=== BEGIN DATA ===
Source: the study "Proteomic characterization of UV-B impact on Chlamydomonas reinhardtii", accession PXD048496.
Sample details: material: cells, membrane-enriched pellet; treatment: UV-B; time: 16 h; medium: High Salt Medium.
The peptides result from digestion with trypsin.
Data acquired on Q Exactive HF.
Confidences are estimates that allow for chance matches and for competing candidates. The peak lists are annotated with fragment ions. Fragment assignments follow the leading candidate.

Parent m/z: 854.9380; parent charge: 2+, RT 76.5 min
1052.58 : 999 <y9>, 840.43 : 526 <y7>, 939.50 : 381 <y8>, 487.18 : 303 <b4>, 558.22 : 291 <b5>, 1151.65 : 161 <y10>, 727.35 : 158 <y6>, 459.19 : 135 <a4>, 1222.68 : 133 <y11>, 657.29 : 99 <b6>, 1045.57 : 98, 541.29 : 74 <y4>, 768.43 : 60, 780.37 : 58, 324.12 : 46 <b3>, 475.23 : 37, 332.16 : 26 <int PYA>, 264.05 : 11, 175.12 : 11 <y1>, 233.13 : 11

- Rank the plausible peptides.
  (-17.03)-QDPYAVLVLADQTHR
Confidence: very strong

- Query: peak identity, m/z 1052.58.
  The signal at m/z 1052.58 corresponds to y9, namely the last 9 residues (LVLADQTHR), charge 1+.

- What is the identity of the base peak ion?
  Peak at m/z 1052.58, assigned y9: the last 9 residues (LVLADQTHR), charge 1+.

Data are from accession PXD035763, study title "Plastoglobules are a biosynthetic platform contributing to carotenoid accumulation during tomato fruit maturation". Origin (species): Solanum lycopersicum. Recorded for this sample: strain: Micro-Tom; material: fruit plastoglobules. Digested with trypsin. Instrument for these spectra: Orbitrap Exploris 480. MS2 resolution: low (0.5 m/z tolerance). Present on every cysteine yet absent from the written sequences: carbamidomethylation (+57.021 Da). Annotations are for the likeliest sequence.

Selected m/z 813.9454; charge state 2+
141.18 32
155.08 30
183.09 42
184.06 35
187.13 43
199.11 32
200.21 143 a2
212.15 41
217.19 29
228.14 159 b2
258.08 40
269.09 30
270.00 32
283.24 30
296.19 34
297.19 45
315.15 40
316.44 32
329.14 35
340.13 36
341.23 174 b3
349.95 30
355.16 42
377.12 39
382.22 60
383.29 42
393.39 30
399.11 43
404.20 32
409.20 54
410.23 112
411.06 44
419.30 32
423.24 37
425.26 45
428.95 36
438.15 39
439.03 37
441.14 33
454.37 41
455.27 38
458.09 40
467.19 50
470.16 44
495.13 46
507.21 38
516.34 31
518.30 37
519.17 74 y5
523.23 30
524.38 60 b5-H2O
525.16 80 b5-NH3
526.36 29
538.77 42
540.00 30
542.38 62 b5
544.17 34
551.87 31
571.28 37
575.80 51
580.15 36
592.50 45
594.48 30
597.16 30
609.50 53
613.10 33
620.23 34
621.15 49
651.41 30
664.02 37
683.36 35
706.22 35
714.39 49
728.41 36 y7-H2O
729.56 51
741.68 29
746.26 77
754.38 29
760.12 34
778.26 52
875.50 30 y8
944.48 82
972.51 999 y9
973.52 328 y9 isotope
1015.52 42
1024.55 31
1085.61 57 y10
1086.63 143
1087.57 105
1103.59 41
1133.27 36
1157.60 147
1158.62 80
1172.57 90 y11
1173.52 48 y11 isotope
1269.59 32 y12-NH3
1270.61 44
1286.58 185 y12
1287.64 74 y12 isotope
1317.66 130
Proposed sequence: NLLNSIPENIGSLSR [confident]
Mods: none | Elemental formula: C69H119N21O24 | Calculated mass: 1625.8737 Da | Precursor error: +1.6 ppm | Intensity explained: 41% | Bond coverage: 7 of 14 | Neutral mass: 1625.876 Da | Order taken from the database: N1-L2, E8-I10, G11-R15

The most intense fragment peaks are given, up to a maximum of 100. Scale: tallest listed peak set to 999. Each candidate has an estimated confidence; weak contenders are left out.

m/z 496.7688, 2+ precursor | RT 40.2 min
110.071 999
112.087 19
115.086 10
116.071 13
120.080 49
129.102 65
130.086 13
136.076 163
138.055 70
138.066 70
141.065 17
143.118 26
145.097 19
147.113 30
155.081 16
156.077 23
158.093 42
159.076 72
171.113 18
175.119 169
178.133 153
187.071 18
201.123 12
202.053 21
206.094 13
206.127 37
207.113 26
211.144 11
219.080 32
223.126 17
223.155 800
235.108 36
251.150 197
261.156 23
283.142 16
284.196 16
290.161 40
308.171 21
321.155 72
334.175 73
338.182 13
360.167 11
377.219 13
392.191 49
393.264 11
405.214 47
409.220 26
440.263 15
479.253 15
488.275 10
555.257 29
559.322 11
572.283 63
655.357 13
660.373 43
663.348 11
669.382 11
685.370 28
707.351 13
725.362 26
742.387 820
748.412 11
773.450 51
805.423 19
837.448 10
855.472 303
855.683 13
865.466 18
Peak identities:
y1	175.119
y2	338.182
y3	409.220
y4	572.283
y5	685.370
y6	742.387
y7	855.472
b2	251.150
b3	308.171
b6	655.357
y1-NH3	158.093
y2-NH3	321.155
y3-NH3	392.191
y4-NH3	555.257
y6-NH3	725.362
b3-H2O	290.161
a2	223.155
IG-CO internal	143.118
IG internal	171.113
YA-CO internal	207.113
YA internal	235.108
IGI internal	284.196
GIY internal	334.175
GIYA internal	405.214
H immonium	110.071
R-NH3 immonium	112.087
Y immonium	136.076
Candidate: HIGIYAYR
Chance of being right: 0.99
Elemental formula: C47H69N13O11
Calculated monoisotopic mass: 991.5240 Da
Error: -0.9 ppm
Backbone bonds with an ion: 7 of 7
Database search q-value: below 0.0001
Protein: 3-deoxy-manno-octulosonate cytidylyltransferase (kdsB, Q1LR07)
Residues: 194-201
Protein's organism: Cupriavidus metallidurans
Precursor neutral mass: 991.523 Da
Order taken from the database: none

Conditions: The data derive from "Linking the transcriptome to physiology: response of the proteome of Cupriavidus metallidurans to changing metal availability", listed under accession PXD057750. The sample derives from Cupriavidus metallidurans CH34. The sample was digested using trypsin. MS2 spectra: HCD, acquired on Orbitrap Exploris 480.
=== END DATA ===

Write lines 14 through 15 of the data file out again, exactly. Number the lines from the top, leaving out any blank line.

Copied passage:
  Peak at m/z 1052.58, assigned y9: the last 9 residues (LVLADQTHR), charge 1+.

Data are from accession PXD035763, study title "Plastoglobules are a biosynthetic platform contributing to carotenoid accumulation during tomato fruit maturation". Origin (species): Solanum lycopersicum. Recorded for this sample: strain: Micro-Tom; material: fruit plastoglobules. Digested with trypsin. Instrument for these spectra: Orbitrap Exploris 480. MS2 resolution: low (0.5 m/z tolerance). Present on every cysteine yet absent from the written sequences: carbamidomethylation (+57.021 Da). Annotations are for the likeliest sequence.